The federal and provincial governments normally provide parallel funding of the same program. The federal government tries to mirror provincial services for First Nations. This stems back to the parliamentary division of jurisdictional responsibilities. The federal government is responsible for “Indians and Lands Reserved for Indians” on-reserve and provinces are responsible for all other residents. The division of responsibilities blurs the line for First Nations and its like being sucked into the maelstrom of the blackhole.

The other challenge between the two governments is that each will have its own respective funding arrangement associated with their own reporting requirements. The two streams of funding are a major obstacle that First Nations encounter with government funded programs. The multiplicity of filing reporting requirements is an endless task.

Elders in urban care homes are lonely. Scared. Sad. Vulnerable. Forgotten. Unheard.

So what do we need to do?

All levels of First Nations political leadership must actively prioritize long term care homes in community for our elders. This is overdue. Most importantly, program leaders need to be more active to advocate, advise and support the political leadership to ensure the repatriation of those elders in urban care homes. And, a collective approach is essential to achieve economies of scale. The differences of First Nation individual autonomies need to be set aside to achieve the broader care of elders, at the very least, in familiar northern surroundings. The autonomy factor can resume once the goal is achieved. Acquiring the Long Term Care facilities is one component. Securing the financial and human supports are also essential factors to operate and maintain elder care in any setting or location. Community members are also accountable -hold your elected leaders to task, insist leaders establish measurable outcomes, and insist leaders establish timelines in which outcomes must be met! We can do better for our elders but we are not. Will we now?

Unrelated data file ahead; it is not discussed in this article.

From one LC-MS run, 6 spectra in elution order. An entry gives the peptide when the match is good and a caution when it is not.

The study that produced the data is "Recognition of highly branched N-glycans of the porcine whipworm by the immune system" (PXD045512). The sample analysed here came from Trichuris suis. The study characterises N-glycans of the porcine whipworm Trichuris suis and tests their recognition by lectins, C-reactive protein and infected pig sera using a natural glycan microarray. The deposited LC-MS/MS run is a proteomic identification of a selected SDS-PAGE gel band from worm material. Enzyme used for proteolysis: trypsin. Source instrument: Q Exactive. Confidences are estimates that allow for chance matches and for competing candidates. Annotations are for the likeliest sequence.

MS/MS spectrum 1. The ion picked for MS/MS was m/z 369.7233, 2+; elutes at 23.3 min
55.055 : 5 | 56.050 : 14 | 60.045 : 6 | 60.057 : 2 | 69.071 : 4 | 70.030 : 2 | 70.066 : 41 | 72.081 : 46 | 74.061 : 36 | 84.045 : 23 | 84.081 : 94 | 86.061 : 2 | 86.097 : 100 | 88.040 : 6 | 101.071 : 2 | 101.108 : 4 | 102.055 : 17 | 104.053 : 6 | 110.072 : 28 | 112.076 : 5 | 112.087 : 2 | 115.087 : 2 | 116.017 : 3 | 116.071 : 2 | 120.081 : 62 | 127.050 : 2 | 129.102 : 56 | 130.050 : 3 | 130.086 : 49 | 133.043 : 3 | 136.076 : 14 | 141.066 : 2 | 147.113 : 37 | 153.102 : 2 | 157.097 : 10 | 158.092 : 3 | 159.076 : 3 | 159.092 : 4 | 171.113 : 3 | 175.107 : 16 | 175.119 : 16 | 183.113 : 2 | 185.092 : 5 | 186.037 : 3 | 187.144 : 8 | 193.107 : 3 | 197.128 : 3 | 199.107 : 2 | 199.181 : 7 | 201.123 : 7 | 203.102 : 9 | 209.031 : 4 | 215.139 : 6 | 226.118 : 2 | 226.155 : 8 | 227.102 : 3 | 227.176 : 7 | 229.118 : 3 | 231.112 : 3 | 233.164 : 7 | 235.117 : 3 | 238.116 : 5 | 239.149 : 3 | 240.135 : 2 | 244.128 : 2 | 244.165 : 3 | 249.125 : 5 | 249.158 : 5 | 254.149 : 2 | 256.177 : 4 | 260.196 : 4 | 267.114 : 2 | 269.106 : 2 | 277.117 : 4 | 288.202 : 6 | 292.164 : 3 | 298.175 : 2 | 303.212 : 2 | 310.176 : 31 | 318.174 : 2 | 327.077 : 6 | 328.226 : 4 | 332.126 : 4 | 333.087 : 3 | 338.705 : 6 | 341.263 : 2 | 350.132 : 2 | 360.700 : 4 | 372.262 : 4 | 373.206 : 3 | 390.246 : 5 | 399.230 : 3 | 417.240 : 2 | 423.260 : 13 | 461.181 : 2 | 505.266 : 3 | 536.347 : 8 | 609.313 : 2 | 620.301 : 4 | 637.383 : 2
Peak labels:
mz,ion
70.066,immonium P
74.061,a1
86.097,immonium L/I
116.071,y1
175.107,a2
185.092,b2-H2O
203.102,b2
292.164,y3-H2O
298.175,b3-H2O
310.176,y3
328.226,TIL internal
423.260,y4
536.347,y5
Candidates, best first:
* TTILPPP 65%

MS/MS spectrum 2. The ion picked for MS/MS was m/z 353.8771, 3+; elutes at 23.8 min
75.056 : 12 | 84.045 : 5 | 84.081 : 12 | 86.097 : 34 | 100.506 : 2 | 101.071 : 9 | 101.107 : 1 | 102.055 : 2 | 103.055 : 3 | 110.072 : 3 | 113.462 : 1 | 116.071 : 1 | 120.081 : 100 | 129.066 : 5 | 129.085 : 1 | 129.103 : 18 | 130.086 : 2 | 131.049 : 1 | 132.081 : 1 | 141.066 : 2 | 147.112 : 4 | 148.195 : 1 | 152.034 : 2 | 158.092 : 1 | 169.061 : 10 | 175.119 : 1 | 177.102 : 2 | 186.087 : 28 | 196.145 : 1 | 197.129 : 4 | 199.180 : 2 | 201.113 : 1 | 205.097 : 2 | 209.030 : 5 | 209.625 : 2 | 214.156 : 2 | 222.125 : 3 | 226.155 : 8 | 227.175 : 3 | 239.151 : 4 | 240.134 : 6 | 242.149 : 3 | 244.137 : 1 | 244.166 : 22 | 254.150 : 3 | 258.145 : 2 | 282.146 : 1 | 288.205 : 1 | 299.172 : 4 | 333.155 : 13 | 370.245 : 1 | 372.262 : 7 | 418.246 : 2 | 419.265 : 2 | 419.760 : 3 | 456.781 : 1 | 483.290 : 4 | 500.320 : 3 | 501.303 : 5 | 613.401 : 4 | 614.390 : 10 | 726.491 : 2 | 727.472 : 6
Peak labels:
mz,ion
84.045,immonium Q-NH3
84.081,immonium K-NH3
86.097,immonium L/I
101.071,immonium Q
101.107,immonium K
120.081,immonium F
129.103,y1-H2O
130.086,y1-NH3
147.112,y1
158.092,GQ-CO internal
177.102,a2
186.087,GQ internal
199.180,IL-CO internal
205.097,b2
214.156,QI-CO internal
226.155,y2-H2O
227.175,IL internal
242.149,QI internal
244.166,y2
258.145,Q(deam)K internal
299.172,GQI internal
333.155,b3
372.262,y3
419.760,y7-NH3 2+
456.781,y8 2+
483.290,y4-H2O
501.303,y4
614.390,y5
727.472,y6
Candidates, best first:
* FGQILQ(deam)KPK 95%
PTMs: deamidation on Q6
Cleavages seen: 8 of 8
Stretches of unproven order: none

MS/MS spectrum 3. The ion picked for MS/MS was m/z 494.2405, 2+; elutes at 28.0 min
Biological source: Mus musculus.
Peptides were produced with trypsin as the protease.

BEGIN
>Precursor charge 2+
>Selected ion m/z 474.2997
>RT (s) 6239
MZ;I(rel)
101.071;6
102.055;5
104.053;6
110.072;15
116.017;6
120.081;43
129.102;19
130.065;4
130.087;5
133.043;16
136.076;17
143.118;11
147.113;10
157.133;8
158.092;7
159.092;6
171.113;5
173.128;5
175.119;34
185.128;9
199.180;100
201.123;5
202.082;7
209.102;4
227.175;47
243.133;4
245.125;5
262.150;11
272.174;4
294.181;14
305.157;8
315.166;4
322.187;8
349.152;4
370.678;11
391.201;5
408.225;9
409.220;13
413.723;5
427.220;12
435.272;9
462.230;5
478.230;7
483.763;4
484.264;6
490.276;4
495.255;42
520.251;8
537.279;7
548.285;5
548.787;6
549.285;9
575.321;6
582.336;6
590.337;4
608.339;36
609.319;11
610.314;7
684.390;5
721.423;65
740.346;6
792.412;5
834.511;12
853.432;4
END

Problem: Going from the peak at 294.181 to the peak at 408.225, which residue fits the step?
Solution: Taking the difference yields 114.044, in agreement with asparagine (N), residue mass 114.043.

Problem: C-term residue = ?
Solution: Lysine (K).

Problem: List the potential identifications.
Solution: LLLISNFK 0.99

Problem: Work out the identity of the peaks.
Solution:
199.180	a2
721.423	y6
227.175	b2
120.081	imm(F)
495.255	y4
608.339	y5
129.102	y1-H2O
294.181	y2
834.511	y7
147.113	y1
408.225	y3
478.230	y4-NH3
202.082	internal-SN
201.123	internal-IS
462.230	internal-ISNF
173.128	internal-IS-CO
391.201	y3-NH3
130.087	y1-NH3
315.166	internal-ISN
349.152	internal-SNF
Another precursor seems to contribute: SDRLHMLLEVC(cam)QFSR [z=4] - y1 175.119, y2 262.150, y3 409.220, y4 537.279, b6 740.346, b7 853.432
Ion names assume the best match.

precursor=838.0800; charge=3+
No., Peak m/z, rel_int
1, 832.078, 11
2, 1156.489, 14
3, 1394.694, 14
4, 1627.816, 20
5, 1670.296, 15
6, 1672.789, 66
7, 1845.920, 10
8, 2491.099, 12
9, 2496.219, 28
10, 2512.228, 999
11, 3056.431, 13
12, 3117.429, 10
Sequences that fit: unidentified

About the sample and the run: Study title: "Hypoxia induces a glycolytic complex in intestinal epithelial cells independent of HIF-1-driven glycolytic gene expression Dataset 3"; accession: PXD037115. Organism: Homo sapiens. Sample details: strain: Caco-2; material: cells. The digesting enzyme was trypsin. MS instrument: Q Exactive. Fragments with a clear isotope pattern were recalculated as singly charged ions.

Our elders, need to be repatriated to regain their dignity, a chance to return home. A last opportunity to spend the remainder of their lives in familiar surroundings, with family and friends, and hear their language being spoken. To repatriate the elders back to their northern setting is a challenge for the political and program leaders. A challenge, and also a humble honour, that can be achieved by leaders who possess, vision, focus and a steel resolve. Where are they?

For all they have endured, the institutionalization of the First Nations elderly is cruel. How tragic, for many who have suffered the residential school system, is the forced return to colonized settings, to be stripped again of their culture, their language and their loved ones in the final chapter of their life. Who is addressing this?